Smashing Stats: Thailand Open 2023

The Super 500 Thailand Open, founded in 1984, is into its 35th edition.

For one season, during the COVID-19-hit period, it was upgraded to two back-to-back Super 1000s as part of the Asian Leg in January 2021.

Let’s look at some interesting facts about the tournament.

  • Three nations have produced titlists in all five disciplines – China, Indonesia and Korea.
  • China remain the sole country to complete a clean sweep. They did it in 1999 and 2008.
  • At the last four Thailand Opens, only Chinese Taipei won at least a single event.
  • Indonesians Susi Susanti and Greysia Polii possess the most titles – four each.
  • Compatriot Apriyani Rahayu, who did her treble with Polii, could join them if she secures women’s doubles alongside Siti Fadia Silva Ramadhanti.
  • Susanti’s four arrived in a row (1991-1994), a tournament record for consecutive triumphs.
  • Among ex-champions, Chan Peng Soon has gone the longest without winning. Playing in mixed doubles with Cheah Yee See this time, the Malaysian took his solitary title in 2009, with Lim Khim Wah in men’s doubles.
  • Other former winners returning with different partners are Huang Dong Ping (Feng Yan Zhe), Choi Sol Gyu (Kim Won Ho) and He Ji Ting (Zhou Hao Dong).
  • Choi and He can be the first shuttlers to succeed in a second department since Huang, whose 2019 mixed doubles win with Wang Yi Lyu came three years after she and Li Yin Hui emerged women’s doubles queens.
  • Choi and He’s previous victories were in mixed doubles. Choi’s was eight years ago alongside Eom Hye Won while He triumphed with Du Yue in 2017. Eom is also in the mixed doubles draw with Ko Sung Hyun.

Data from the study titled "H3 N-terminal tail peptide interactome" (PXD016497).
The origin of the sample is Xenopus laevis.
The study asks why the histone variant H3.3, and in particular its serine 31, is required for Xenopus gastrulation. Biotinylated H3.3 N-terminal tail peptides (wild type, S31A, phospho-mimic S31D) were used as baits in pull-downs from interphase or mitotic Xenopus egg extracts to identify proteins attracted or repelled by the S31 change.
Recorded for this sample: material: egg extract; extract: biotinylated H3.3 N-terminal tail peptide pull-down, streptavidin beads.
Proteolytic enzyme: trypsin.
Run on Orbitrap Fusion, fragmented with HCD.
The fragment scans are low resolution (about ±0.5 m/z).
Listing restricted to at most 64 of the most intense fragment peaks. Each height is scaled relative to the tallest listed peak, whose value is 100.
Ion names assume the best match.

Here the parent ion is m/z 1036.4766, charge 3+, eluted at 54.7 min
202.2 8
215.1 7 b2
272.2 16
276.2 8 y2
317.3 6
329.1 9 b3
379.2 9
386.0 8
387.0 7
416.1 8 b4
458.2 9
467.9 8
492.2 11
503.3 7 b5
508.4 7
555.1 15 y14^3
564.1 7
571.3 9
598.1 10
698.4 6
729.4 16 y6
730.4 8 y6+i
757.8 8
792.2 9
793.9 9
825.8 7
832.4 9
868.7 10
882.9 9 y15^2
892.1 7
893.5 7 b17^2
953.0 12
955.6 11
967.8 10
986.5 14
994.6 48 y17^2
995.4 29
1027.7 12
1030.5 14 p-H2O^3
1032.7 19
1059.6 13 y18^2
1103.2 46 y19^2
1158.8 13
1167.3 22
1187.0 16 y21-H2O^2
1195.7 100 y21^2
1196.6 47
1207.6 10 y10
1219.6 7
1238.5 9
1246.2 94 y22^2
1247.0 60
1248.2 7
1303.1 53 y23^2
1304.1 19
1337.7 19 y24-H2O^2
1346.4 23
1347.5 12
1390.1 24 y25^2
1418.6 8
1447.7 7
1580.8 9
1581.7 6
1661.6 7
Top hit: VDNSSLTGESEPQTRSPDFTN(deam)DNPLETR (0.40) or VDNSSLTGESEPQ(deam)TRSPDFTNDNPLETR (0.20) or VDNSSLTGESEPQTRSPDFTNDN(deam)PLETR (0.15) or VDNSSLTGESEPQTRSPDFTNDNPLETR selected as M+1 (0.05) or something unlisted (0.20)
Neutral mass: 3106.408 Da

• Lee Yong Dae was the most recent to win in separate disciplines at the same edition (men’s and mixed doubles in 2006). Fellow Korean Jeong Na Eun, seeded fifth in women’s and mixed doubles, could emulate him.
  • Seo Seung Jae, second seed in mixed doubles with Chae Yu Jung, is another prospect.
  • Korea’s bet to snap their 10-year men’s doubles drought will be on fifth seeds Choi/Kim and in-form PERODUA Malaysia Masters 2023 champions Kang Min Hyuk/Seo.
  • Men’s doubles giants Indonesia have not won since 2017 (Berry Angriawan/Hardianto). Fajar Alfian/Muhammad Rian Ardianto retired injured from the final last season.
  • Despite the dry spell, they are still the most successful in the category with 12 titles, five more than China. Daniel Marthin/Leo Rolly Carnando (6) are their only seeded hope this edition.
  • China go back further – no men’s pair have delivered after Liu Xiaolong/Qiu Zihan in 2012.
  • It’s also been 12 years since the Chinese scooped the men’s singles, through Chen Long. This time, they boast three of the top eight seeds – Shi Yu Qi (3), Li Shi Feng (4) and Lu Guang Zu (5) – as well as Malaysia Masters runner-up Weng Hong Yang.
  • Hosts Thailand last aced men’s singles and women’s doubles seven years ago but now rely on seeds Kunlavut Vitidsarn (2), Jongkolphan Kititharakul/Rawinda Prajongjai (4) and BenyapaNuntakarn Aimsaard (6).
  • While Hong Kong China never topped the podium, they are able to count on two men’s singles seeds – Ng Ka Long Angus (6) and Lee Cheuk Yiu (8).
  • Bulgaria are the other country with seeded playersGabriela and Stefani Stoeva (No.8 in women’s doubles) – without earlier success.
  • None of the defending champions are participating – first such occurrence after 2016 – meaning all five categories will crown new winners.
  • Except An Se Young, the other top seeds have previously won their events.

Standout Stat: An is coached by Sung Jihyun, the only Korean women’s singles winner in tournament history. Sung triumphed in 2015.

Sung (right) now mentors An.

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